• Premium redemption convertibles such as the majority of French convertibles and zero-coupon Liquid Yield Option Notes (LYONs), provide a fixed interest return at issue which is significantly (or completely) accounted for by the appreciation to the redemption price. If, however, the bonds are converted by investors before the maturity date, the issuer will have benefited by having issued the bonds on a low or even zero-coupon. The higher the premium redemption price, (1) the more the shares have to travel for conversion to take place before the maturity date, and (2) the lower the conversion premium has to be at issue to ensure that the conversion rights are credible.
  • Takeover paper. Convertibles have a place as the currency used in takeovers. The bidder can offer a higher income on a convertible than the dividend yield on a bid victim’s shares, without having to raise the dividend yield on all the bidder’s shares. This eases the process for a bidder with low-yield shares acquiring a company with higher-yielding shares. Perversely, the lower the yield on the bidder’s shares, the easier it is for the bidder to create a higher conversion premium on the convertible, with consequent benefits for the mathematics of the takeover. In the 1980s, UK domestic convertibles accounted for about 80pct of the European convertibles market, and over 80pct of these were issued either as takeover currency or as funding for takeovers. They had several cosmetic attractions.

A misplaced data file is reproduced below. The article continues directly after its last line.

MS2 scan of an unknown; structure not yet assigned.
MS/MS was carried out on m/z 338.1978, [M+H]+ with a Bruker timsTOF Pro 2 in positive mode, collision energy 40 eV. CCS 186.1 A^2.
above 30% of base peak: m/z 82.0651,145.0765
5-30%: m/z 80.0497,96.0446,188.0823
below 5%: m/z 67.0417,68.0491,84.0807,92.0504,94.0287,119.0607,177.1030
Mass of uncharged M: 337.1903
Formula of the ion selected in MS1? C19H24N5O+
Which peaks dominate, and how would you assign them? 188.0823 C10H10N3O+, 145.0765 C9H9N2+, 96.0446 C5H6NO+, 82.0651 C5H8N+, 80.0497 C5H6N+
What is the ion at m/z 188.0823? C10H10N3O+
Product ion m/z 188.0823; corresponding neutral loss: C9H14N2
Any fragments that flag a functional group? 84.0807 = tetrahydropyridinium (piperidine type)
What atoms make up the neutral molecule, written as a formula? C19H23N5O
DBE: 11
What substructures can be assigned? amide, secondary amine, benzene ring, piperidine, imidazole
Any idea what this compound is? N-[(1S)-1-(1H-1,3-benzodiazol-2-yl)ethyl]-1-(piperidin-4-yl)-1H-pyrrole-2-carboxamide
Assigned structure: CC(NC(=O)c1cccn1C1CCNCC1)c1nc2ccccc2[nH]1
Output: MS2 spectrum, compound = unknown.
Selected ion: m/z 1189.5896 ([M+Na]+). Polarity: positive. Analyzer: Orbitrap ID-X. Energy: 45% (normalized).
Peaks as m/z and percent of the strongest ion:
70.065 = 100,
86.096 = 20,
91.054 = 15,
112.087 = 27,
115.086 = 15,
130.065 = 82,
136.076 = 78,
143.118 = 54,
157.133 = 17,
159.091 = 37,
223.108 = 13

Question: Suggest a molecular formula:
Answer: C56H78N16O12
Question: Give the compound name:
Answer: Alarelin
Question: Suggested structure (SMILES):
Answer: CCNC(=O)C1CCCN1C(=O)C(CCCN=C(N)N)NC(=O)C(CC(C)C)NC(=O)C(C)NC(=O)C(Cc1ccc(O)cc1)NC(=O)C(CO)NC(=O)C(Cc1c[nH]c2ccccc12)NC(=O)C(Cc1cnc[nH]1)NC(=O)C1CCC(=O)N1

The pro-forma fully diluted earnings per share shows none of the extra cost of servicing the convertible up to the conversion day irrespective of whether the coupon was 10pct or 15pct. The fully diluted earnings per share is also calculated on a smaller number of shares than if equity was used as the takeover currency.